It's worth referencing Donegal as Galway head to Castlebar tomorrow evening for a game in which they will start long-priced underdogs against Mayo.
Kevin Walsh was an outstanding midfielder in an outstanding Galway team who were brilliant exponents of the county's traditional no-nonsense, direct style of football. Now, as Galway manager against one of best teams that Mayo has produced in the last 50 years, he will know that attempting to play such a brand of football is tantamount to giving their opponents a ticket to the Connacht final.
For a county that won the All-Ireland 15 years ago, Galway has been on a continuous downward spiral - much like another traditional power, Meath - and arresting that decline is not an overnight job. When I weigh up the resources at his disposal, I don't envy his task - coming up with something to make "life difficult" for Mayo will not be easy.
Galway have won the All-Ireland U-21 title twice in the past six seasons, but those players have been slow to blossom in the senior ranks. Fiontán ó Curraoin looked a midfield star in the making when they beat Cork in the 2013 final but he has been plagued by injury and won't even feature tomorrow.
And you only have to look at their results in Division 2 of the league to see how they have struggled for form. Their last competitive win was back in February against Derry.
Against that, Walsh has had plenty time to assess the situation as it has been 11 weeks since their last league outing - a four-point defeat to Cavan - and eight months since the draw was made, so it will be interesting to see what he comes up with.
One positive sign is that his first sideline encounter with Mayo last year at least restored some pride to Galway football.
A team that lost by 17 points to their great rivals in 2013 served it up to Mayo, entering the half-time dressing room on level terms before losing by four at the finish.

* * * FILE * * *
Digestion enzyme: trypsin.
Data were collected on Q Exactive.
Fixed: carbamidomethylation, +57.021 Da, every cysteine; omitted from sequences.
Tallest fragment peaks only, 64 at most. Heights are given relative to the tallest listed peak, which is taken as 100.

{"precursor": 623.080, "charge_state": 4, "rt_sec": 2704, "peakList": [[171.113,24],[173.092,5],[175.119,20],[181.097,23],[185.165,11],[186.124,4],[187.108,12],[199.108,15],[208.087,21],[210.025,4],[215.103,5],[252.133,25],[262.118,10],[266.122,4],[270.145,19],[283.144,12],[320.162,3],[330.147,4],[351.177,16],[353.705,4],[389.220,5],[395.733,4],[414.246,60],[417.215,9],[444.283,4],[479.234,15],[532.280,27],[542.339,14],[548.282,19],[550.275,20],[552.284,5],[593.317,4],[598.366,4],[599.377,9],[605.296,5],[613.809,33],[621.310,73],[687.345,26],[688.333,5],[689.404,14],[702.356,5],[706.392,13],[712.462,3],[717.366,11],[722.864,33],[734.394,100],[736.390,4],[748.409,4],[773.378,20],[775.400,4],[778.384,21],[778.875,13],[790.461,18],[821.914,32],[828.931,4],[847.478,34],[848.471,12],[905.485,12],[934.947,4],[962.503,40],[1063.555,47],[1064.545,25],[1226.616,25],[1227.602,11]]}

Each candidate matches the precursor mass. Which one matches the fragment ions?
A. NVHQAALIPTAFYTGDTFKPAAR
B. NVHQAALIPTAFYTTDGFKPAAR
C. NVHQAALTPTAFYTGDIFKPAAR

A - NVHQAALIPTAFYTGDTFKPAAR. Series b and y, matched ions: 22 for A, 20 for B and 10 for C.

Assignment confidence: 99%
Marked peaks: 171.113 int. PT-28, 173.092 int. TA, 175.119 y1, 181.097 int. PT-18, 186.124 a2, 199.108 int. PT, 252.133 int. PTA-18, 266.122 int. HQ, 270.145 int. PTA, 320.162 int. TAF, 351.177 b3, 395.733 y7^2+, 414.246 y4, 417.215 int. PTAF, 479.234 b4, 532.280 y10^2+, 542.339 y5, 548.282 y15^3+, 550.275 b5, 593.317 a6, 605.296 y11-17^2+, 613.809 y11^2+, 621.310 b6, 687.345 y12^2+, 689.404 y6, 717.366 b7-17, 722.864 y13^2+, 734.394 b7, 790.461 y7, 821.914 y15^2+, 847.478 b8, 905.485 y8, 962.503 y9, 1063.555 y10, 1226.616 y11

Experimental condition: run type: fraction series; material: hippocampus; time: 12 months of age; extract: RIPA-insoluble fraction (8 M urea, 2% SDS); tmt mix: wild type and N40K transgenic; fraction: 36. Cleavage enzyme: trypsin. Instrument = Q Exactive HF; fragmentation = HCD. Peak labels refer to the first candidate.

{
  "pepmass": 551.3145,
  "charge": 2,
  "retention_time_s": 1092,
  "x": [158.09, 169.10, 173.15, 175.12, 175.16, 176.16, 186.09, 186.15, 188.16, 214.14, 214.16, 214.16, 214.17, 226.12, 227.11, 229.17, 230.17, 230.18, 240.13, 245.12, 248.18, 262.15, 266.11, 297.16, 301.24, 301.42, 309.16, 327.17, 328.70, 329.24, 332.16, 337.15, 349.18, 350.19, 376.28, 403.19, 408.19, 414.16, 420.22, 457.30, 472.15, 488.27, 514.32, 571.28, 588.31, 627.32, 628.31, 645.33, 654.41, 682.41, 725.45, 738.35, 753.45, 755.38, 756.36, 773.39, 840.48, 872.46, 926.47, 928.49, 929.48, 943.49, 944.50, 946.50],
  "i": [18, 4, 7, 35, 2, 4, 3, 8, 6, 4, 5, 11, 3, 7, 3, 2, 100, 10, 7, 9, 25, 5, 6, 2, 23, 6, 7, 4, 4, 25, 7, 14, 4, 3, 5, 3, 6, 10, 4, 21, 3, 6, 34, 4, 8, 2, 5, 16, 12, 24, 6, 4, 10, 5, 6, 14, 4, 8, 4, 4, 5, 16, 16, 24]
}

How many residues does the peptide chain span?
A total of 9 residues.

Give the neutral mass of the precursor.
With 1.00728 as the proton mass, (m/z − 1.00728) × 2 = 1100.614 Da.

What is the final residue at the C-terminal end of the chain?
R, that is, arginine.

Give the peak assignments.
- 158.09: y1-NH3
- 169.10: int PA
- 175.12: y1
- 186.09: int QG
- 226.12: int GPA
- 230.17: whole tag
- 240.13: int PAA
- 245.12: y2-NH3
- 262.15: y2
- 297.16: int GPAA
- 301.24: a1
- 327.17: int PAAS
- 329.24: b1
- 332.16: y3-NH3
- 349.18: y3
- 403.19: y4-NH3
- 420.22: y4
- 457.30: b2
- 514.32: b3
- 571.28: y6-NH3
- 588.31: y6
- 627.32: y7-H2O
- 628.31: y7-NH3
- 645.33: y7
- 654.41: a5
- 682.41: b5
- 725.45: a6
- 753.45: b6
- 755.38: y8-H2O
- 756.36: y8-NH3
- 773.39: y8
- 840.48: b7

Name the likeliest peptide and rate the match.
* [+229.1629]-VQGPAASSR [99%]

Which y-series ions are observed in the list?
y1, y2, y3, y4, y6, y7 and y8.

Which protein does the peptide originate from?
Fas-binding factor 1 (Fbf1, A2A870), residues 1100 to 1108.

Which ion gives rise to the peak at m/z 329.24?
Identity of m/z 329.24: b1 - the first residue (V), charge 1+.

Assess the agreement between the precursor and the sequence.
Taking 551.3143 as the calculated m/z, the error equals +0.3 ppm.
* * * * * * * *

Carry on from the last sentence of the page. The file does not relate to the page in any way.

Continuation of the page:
Another source of encouragement for Galway supporters is that in Danny Cummins, Shane Walsh and Damien Comer, they have forwards who can do damage in an instant. How to provide them with decent ball quickly is what Walsh has to work out, while at the same time knowing that he can ill-afford to leave his backline exposed to Mayo's powerful midfield and top-class forward line. Flooding the defence must be an option for the Galway manager, but only he will know if his players are capable of doing this and hitting Mayo on the counter.
Flooding the defence to ridiculously high levels is what Terry Hyland was accused of in his early days with Cavan. Now in his fifth season at the helm, Hyland has evolved the Cavan game-plan into containing a strong attacking element.
Michael Argue, Eugene Keating and Gearoid McKiernan are strong ball-winners who give Hyland an option to act as target men, while the return of Seanie Johnston to the set-up has helped increase the threat closer to goal. At the other end of the field, full-back Killian Clarke has taken extra responsibility on his shoulders and Conor Moynagh has grown into the sweeper role. The Cavan graph appears to be on an upward curve.
However, my vote for Sunday goes to Tyrone. I genuinely believe they are the better team, and if they do run into problems, Mickey Harte can call on a far more potent bench.
Against Derry the first day, Darren McCurry and Padraig McNulty didn't start, and neither did four All-Ireland winning U-21s from last year: Kieran McGeary; Frank Burns; Lee Brennan; and Paudie Hampsey. Throw in the fact that Mickey now has four other influential players back in the reckoning from injury - the McMahons, Joe and Justin, Ronan McNabb and Conor Meyler - and that considerable strength-in-depth gives him a strong hand. Tyrone to win by for a five or six points.